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House spending bill’s immigration provisions are historic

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Rachel Rhodes

The House of Representatives is expected to vote this week on a $1.75 trillion social spending bill.


Stephen Yale-Loehr

Professor of Immigration Law

Stephen Yale-Loehr, professor of immigration law at Cornell Law School and co-author of a leading 21-volume immigration law series, says the House bill’s immigration provisions, while more limited than originally proposed, would still be the most significant immigration legislation in decades.

Yale-Loehr says: 

“The House of Representatives is likely to vote today on a $1.75 trillion social spending bill. The 2,135-page bill includes a number of significant immigration provisions, including up to 10 years of work authorization for undocumented people living in the United States.The bill would also give the Department of Homeland Security $2.8 billion to help process immigration applications and reduce case processing backlogs.The bill would also recapture family-sponsored and employment-based green cards that went unused over the last 20 years.”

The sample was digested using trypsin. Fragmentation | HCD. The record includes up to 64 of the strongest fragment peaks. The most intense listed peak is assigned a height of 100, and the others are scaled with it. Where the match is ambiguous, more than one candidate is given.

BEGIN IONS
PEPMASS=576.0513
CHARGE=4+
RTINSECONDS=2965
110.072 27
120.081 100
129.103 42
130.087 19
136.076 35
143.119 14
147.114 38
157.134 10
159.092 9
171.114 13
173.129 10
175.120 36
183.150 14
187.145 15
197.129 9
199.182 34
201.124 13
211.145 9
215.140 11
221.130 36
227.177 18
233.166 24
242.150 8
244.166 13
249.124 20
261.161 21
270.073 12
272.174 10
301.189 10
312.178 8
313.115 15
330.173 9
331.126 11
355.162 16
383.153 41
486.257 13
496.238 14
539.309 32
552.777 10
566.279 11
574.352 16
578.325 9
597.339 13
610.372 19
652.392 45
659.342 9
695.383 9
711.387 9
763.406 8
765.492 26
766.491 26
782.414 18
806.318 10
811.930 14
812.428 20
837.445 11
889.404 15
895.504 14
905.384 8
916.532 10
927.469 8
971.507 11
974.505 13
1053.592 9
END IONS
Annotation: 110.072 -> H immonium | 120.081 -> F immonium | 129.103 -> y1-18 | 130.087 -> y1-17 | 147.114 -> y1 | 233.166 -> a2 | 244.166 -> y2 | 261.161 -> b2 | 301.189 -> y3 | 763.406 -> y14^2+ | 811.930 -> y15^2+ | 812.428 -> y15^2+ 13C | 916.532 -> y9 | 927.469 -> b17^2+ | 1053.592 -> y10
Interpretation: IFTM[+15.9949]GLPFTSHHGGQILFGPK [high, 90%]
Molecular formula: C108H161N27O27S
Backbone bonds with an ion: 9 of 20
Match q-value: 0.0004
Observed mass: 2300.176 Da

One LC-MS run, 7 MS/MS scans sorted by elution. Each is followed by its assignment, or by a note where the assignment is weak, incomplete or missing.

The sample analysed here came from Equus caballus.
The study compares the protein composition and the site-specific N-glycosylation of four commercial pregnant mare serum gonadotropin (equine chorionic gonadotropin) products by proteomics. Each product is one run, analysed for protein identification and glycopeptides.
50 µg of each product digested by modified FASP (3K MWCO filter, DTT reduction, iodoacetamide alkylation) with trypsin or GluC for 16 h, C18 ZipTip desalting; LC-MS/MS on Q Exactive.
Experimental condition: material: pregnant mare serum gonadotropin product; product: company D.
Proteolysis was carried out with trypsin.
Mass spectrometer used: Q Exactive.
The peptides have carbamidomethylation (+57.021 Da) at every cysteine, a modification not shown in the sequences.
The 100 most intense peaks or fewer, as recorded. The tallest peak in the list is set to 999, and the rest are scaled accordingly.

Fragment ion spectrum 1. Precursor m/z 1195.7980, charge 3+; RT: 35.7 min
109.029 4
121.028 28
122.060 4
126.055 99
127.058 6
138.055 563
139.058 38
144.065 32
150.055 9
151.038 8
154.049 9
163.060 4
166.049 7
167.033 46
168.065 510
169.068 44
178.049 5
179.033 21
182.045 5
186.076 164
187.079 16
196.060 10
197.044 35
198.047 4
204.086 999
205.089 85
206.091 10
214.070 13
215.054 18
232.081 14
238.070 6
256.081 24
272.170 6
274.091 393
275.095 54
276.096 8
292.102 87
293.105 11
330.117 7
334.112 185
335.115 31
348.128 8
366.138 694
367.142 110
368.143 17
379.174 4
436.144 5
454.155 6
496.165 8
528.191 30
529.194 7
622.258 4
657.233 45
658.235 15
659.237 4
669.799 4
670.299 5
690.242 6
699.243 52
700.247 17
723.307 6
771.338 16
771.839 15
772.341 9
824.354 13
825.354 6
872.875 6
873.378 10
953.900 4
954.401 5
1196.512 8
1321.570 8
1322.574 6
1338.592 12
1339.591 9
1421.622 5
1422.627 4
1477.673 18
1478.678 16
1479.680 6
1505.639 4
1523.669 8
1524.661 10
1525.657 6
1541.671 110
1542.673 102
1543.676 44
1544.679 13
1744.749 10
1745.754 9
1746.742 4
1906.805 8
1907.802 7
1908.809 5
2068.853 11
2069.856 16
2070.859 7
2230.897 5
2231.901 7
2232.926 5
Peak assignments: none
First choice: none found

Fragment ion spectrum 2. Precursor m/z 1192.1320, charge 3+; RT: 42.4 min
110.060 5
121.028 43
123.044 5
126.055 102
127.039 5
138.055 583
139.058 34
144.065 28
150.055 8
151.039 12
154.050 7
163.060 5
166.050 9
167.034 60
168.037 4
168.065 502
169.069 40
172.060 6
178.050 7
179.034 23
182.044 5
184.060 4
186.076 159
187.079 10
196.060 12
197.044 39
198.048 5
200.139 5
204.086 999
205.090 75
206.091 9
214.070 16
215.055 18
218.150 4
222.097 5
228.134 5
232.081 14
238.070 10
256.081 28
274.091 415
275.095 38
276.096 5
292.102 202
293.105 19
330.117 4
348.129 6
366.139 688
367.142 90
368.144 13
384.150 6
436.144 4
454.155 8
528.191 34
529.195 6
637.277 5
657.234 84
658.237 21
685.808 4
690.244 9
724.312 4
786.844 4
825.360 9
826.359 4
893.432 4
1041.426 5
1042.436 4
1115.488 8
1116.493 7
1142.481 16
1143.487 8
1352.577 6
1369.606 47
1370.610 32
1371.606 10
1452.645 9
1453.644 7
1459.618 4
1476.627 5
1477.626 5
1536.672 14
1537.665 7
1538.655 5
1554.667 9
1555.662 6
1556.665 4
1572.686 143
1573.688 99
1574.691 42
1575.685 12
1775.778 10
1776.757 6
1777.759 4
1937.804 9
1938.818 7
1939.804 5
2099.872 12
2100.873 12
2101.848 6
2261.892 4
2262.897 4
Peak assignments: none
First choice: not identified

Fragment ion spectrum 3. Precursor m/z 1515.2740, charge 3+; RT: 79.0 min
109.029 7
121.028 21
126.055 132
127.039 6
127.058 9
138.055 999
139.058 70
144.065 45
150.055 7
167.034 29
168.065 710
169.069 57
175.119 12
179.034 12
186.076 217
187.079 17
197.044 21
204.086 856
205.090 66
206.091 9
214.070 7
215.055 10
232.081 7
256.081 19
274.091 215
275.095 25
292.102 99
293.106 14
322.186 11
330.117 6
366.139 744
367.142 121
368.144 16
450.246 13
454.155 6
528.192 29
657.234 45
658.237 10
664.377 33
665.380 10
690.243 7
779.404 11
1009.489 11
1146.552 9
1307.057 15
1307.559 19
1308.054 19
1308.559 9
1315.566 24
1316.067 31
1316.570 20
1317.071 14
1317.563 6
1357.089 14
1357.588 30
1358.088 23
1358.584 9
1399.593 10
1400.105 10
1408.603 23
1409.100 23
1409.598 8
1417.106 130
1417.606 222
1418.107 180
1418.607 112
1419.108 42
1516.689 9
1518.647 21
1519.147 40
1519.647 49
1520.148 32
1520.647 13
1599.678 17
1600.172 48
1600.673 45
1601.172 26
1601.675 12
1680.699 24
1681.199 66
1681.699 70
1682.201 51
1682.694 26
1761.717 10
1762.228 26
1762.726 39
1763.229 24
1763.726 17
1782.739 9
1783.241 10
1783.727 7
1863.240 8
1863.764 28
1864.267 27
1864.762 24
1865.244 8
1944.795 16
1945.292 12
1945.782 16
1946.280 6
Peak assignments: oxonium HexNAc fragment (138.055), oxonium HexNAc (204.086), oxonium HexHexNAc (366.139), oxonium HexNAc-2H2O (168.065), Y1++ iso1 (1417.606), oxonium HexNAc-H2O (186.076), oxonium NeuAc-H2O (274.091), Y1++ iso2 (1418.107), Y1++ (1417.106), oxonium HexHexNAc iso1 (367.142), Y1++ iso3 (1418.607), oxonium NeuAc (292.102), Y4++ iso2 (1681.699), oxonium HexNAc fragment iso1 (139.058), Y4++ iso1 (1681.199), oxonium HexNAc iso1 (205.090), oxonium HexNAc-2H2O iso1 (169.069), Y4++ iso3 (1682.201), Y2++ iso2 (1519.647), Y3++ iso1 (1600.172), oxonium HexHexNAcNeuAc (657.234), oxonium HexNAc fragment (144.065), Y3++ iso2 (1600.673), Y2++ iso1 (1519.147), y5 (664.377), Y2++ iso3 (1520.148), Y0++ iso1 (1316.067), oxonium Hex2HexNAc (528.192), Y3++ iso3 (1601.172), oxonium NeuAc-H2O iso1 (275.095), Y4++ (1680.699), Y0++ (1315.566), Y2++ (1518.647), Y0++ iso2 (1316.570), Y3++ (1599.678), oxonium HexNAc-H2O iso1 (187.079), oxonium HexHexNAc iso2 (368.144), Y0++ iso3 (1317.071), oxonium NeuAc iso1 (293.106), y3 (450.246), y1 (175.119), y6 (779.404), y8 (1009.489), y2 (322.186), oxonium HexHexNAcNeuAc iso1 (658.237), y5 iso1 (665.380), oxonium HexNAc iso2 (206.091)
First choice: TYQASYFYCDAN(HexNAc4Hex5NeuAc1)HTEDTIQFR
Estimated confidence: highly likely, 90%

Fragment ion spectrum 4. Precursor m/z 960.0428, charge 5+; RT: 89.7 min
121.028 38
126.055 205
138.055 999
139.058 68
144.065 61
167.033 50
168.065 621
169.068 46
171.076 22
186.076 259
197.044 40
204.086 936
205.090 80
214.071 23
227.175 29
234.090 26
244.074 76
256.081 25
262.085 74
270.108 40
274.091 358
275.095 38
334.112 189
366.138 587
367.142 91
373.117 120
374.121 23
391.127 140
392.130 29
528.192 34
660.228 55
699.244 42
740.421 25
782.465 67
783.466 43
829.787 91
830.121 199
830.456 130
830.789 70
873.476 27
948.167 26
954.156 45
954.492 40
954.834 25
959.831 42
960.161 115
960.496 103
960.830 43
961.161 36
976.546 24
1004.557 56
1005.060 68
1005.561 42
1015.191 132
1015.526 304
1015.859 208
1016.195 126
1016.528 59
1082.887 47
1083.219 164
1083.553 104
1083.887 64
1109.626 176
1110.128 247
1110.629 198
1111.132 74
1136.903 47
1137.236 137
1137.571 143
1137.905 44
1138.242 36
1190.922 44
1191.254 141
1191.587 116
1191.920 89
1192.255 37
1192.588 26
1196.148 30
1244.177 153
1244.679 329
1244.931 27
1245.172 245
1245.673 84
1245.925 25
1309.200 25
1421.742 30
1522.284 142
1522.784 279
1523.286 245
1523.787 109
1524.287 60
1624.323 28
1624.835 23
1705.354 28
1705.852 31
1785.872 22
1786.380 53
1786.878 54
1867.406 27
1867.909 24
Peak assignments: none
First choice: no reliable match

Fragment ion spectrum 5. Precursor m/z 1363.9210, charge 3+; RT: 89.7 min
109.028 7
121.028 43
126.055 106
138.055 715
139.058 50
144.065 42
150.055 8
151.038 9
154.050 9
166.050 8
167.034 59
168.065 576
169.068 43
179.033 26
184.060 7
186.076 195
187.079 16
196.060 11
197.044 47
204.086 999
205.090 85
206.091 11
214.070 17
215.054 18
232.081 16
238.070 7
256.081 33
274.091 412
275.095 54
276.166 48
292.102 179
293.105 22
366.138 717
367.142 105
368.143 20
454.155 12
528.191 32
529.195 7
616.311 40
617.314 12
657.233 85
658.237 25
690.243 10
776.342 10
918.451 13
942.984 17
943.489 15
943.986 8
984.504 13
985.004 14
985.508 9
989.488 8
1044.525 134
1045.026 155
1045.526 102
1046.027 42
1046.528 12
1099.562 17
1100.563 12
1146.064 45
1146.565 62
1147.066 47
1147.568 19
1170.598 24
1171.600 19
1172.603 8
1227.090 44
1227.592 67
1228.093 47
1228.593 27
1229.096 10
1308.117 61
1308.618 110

“The House bill would raise money by imposing fees on various immigration petitions. For example, immigrant investors would have to pay an additional $15,000. Students applying to work after graduation would have to pay an additional $500. House lawmakers hope that these provisions will pass muster with the Senate parliamentarian, who has rejected more expansive immigration provisions twice before.”

“The House bill would not offer a path toward legalization for the estimated 10 million noncitizens who lack immigration status. However, if enacted, the House bill’s immigration provisions would still constitute the most significant immigration changes in decades, and would provide a start to fixing our broken immigration system.”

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